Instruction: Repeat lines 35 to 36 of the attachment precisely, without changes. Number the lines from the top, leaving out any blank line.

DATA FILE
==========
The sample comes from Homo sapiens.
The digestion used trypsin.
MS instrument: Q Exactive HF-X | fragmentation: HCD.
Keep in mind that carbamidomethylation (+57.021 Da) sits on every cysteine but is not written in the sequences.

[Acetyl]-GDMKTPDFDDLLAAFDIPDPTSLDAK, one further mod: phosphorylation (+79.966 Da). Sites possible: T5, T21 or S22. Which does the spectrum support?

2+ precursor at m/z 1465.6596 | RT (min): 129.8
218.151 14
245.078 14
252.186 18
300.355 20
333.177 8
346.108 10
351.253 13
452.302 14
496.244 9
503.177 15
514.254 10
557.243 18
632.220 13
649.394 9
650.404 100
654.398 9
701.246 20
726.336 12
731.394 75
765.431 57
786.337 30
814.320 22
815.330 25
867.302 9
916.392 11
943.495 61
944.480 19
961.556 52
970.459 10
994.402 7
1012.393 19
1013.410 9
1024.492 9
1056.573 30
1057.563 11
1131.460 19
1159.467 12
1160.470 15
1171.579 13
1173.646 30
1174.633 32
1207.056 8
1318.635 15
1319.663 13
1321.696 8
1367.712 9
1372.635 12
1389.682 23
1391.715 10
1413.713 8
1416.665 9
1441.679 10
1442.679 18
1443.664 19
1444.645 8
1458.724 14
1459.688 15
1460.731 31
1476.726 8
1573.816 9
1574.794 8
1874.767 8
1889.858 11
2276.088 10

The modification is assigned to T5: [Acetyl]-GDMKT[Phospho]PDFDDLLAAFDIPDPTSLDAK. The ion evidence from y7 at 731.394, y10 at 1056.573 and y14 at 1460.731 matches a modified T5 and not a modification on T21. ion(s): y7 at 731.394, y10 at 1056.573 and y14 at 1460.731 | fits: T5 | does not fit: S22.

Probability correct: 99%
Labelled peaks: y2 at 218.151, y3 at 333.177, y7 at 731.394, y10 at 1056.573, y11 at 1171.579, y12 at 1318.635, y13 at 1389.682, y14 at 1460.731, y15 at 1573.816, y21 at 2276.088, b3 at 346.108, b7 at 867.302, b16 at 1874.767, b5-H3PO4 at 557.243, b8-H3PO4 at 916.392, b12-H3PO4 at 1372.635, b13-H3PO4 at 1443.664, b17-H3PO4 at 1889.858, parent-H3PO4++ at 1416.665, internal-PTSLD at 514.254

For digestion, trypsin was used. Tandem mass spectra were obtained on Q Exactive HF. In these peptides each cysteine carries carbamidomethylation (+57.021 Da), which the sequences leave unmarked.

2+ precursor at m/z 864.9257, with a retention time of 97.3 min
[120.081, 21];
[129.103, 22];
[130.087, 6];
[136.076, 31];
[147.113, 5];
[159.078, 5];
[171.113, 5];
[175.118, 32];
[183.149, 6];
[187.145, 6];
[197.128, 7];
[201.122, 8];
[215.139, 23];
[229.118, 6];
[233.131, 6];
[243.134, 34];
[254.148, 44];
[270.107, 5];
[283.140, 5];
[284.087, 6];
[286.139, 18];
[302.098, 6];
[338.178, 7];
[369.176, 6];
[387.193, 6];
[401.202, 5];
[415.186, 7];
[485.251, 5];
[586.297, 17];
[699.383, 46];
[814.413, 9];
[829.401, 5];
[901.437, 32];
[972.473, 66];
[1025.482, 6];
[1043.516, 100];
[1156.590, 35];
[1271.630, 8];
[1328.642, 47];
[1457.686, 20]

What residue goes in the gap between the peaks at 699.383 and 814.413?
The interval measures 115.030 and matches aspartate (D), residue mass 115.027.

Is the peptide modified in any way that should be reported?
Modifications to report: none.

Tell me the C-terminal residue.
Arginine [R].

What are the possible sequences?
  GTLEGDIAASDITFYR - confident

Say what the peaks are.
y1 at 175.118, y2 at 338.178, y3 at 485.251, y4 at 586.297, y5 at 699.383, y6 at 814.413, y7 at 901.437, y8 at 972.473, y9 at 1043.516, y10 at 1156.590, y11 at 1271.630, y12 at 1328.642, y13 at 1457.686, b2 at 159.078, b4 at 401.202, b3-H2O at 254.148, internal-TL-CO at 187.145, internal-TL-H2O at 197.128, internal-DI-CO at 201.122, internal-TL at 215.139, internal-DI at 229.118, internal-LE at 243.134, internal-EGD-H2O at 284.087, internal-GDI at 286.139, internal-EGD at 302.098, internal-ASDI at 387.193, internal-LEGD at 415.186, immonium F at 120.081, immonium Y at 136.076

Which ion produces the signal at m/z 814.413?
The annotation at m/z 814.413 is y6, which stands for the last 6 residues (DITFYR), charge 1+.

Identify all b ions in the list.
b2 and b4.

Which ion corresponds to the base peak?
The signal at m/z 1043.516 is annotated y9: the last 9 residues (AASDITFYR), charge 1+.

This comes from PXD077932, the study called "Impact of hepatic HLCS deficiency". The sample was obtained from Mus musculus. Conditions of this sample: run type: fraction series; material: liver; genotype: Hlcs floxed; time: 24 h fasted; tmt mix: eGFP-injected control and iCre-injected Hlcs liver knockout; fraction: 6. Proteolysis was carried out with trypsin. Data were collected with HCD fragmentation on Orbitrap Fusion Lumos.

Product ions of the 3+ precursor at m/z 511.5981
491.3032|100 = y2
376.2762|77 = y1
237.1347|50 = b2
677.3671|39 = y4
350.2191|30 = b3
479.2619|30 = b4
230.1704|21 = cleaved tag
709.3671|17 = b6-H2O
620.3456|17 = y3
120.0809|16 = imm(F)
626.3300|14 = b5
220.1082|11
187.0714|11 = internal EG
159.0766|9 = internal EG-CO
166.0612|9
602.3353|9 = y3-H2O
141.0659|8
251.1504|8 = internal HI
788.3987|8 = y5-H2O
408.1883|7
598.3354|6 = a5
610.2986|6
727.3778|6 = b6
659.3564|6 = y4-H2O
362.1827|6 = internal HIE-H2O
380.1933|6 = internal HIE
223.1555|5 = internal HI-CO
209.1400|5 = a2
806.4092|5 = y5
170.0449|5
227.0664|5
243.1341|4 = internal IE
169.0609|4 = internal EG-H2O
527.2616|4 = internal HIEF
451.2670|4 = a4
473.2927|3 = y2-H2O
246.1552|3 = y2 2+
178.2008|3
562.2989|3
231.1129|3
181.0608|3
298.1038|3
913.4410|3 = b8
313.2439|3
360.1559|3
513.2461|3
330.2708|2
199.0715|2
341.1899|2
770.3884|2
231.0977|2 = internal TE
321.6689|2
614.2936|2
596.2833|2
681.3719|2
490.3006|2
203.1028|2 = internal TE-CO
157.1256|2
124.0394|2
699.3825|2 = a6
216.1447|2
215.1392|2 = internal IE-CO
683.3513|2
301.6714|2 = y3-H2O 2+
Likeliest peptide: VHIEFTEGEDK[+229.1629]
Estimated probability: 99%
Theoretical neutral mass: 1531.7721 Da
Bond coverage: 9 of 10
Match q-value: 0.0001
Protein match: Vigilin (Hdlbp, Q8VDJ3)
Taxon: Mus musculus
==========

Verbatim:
970.459 10
994.402 7